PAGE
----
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Geologically rapid aqueous mineral alteration at subfreezing temperatures in icy worlds

This article has been updated


The most active icy worlds such as Europa or Enceladus are predicted to host extensive aqueous alteration driven by water–rock interactions at elevated temperatures1,2,3. On the other hand, it is assumed that such alteration is kinetically inhibited at the subzero temperatures of other icy worlds, such as the mid-sized moons of Saturn and Uranus or trans-Neptunian objects1,4. Here we perform aqueous alteration experiments on a chondrite-analogue material (olivine) and find that chemical alteration processes are still efficient at temperatures as low as −20 °C, as the presence of an unfrozen water film still allows olivine to dissolve in partially frozen alkaline solutions. We infer that aqueous alteration may be enhanced by salts and ammonia present in icy worlds, and therefore remains a geologically rapid process even at subzero temperatures. Our results imply that the primary chondritic minerals in most icy bodies exceeding 400–500 km in diameter will be completely altered to hydrous secondary minerals early in their evolutionary histories.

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Fig. 1: Characterization of the ice, unfrozen solution and ice–olivine interface.
Fig. 2: Measured [Si] and [Mg] over time and calculated olivine dissolution rates over temperature.
Fig. 3: Solid-state analysis of an olivine grain reacted in 0.8% NH3 for 442 d at −20 °C.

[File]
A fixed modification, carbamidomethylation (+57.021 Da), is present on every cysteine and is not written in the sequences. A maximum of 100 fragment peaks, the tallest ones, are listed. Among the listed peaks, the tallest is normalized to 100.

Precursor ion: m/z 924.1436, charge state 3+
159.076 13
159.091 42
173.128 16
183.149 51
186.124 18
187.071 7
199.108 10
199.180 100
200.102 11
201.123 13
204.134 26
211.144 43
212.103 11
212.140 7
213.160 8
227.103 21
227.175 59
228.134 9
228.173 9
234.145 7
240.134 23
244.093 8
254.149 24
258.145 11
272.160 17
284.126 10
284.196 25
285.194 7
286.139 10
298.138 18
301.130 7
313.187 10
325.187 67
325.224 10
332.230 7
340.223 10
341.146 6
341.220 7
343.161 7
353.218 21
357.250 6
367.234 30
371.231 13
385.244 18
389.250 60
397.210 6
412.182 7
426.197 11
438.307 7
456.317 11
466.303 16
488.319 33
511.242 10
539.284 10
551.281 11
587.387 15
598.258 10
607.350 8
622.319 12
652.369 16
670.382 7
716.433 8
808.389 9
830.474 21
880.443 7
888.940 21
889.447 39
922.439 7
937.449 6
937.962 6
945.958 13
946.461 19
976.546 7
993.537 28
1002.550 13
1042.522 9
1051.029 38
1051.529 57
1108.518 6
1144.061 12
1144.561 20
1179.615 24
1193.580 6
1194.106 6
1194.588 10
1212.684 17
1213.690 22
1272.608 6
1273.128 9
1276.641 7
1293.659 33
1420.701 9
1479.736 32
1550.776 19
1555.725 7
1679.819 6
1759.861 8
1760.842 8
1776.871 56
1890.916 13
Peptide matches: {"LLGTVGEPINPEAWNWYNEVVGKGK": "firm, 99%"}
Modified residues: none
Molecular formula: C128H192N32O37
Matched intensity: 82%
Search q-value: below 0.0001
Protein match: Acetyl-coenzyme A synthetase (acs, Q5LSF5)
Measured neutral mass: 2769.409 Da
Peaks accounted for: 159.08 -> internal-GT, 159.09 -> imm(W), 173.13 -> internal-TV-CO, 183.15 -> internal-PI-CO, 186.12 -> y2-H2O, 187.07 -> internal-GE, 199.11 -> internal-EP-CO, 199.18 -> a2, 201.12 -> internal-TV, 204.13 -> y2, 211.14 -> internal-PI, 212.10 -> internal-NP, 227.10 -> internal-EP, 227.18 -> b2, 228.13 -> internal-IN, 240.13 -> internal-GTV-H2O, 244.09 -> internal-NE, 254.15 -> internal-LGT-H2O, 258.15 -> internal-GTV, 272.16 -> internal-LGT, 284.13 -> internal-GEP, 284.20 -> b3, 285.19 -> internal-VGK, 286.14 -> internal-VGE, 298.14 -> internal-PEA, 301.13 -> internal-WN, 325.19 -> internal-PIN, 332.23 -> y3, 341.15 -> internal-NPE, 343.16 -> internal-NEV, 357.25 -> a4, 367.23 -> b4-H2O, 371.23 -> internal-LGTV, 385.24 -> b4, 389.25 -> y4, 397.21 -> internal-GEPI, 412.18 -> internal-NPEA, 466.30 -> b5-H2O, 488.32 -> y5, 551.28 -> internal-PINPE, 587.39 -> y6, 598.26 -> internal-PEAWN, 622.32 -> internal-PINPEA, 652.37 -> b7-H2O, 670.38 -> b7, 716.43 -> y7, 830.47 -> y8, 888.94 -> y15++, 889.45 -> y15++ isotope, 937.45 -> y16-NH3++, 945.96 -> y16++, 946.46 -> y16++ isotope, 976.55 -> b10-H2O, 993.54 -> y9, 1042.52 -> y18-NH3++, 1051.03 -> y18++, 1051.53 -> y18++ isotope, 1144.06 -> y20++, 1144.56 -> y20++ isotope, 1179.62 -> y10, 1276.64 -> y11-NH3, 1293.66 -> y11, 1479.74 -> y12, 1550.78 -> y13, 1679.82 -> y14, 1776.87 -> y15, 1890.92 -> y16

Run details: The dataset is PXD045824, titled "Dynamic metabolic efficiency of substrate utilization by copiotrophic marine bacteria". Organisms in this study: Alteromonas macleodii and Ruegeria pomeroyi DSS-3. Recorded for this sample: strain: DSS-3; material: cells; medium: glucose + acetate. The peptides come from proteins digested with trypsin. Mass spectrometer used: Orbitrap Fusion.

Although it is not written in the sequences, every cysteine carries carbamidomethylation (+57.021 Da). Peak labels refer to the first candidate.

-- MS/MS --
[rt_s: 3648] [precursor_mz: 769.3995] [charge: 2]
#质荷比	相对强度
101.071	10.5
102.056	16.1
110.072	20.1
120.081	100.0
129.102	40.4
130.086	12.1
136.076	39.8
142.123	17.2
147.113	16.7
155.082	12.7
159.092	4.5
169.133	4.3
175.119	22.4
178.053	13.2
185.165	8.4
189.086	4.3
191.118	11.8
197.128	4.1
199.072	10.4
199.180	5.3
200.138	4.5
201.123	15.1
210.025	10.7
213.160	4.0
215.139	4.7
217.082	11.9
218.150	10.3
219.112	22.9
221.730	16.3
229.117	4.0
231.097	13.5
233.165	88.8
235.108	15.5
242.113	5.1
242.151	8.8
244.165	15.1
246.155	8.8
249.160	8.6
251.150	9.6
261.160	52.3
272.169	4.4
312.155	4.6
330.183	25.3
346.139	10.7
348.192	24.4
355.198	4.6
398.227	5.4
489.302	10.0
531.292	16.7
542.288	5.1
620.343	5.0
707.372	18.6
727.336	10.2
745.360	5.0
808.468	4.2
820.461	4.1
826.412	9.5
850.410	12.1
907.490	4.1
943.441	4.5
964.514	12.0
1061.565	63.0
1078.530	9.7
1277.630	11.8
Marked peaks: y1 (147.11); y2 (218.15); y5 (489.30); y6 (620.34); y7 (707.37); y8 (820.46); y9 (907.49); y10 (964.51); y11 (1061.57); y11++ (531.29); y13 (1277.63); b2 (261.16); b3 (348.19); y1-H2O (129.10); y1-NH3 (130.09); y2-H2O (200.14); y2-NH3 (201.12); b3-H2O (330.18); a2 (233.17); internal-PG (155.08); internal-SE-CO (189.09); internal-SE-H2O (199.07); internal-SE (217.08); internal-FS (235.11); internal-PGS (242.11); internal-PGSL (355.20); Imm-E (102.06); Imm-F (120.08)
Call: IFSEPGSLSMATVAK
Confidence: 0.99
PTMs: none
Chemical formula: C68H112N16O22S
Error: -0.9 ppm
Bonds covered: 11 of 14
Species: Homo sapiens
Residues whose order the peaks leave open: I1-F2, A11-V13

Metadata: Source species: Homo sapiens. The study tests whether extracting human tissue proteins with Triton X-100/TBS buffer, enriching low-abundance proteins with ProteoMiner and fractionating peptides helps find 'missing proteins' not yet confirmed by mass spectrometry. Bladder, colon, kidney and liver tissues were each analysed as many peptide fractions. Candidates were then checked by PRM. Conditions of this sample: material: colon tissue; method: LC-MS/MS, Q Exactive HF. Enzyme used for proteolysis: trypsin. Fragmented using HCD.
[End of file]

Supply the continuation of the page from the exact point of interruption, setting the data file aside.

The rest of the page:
Data availability

The data that support the plots in Fig. 2 are provided in the Supplementary Information. These and all other data that support the figures, table and other findings of this study are available from the corresponding author upon reasonable request.

Change history

  • 10 March 2022

    In the version of this article initially published, an extraneous black overlay appeared beneath the colored atoms in Fig. 3b and has now been removed for clarity.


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We acknowledge financial support from the French Agence Nationale de Recherche, project ANR OASIS (grant ANR-16-CE31-0023-01). We thank Y. Marrocchi for the raw San Carlos olivine and SELFRAG AG (Kerzers, Switzerland) for the high-voltage pulsed-power fragmentation of the original San Carlos olivine sample. The use of equipment in the Potsdam Imaging and Spectral Analysis Facility (PISA) is acknowledged. We especially thank the European Regional Development Fund and the State of Brandenburg for the Themis Z TEM (part of PISA). Chemical analyses using ICP-AES and Brunauer–Emmett–Teller (BET) surface area measurements were performed at the geochemistry–mineralogy platform of ISTerre (UGA, Grenoble, France), partially funded by a grant from Labex OSUG@2020. We also thank A. Schreiber (GFZ) for her help in developing the FIB technique used and N. Findling (ISTerre) for assistance with the subzero alteration experiments.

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Authors and Affiliations



L.T. designed the project. A.Z. performed the experiments, ICP-AES analyses and geochemical modelling. R.H. evaluated the kinetic behaviour of olivine dissolution and interpreted TEM results with V.R. FIB and TEM work was carried out by V.R. Raman analyses were performed and interpreted by M.M. The manuscript was written by A.Z., R.H., G.T. and L.T., with contributions from all coauthors. All coauthors contributed to the discussion and interpretation of the data.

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Correspondence to Amber Zandanel.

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Nature Astronomy thanks Ashley King, Yasuhito Sekine and the other, anonymous, reviewer(s) for their contribution to the peer review of this work.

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Supplementary Methods, Figs. 1–9 and Tables 1–11.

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Zandanel, A., Hellmann, R., Truche, L. et al. Geologically rapid aqueous mineral alteration at subfreezing temperatures in icy worlds. Nat Astron 6, 554–559 (2022).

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